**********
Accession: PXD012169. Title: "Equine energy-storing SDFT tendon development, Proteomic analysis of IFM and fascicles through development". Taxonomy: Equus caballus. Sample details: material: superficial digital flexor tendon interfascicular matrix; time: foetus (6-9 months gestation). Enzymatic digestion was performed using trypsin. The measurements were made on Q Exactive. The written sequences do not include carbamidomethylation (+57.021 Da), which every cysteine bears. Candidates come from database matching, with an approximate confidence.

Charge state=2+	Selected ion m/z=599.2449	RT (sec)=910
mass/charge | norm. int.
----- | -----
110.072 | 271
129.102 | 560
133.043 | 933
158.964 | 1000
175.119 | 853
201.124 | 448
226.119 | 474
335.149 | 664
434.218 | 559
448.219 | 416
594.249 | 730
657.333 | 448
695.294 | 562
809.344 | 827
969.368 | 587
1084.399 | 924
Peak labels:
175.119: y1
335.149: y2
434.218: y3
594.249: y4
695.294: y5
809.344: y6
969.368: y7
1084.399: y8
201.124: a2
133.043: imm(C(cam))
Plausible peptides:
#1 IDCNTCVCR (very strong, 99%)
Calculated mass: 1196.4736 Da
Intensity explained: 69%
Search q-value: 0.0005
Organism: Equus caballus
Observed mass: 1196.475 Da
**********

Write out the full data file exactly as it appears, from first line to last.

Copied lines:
Accession: PXD012169. Title: "Equine energy-storing SDFT tendon development, Proteomic analysis of IFM and fascicles through development". Taxonomy: Equus caballus. Sample details: material: superficial digital flexor tendon interfascicular matrix; time: foetus (6-9 months gestation). Enzymatic digestion was performed using trypsin. The measurements were made on Q Exactive. The written sequences do not include carbamidomethylation (+57.021 Da), which every cysteine bears. Candidates come from database matching, with an approximate confidence.

Charge state=2+	Selected ion m/z=599.2449	RT (sec)=910
mass/charge | norm. int.
----- | -----
110.072 | 271
129.102 | 560
133.043 | 933
158.964 | 1000
175.119 | 853
201.124 | 448
226.119 | 474
335.149 | 664
434.218 | 559
448.219 | 416
594.249 | 730
657.333 | 448
695.294 | 562
809.344 | 827
969.368 | 587
1084.399 | 924
Peak labels:
175.119: y1
335.149: y2
434.218: y3
594.249: y4
695.294: y5
809.344: y6
969.368: y7
1084.399: y8
201.124: a2
133.043: imm(C(cam))
Plausible peptides:
#1 IDCNTCVCR (very strong, 99%)
Calculated mass: 1196.4736 Da
Intensity explained: 69%
Search q-value: 0.0005
Organism: Equus caballus
Observed mass: 1196.475 Da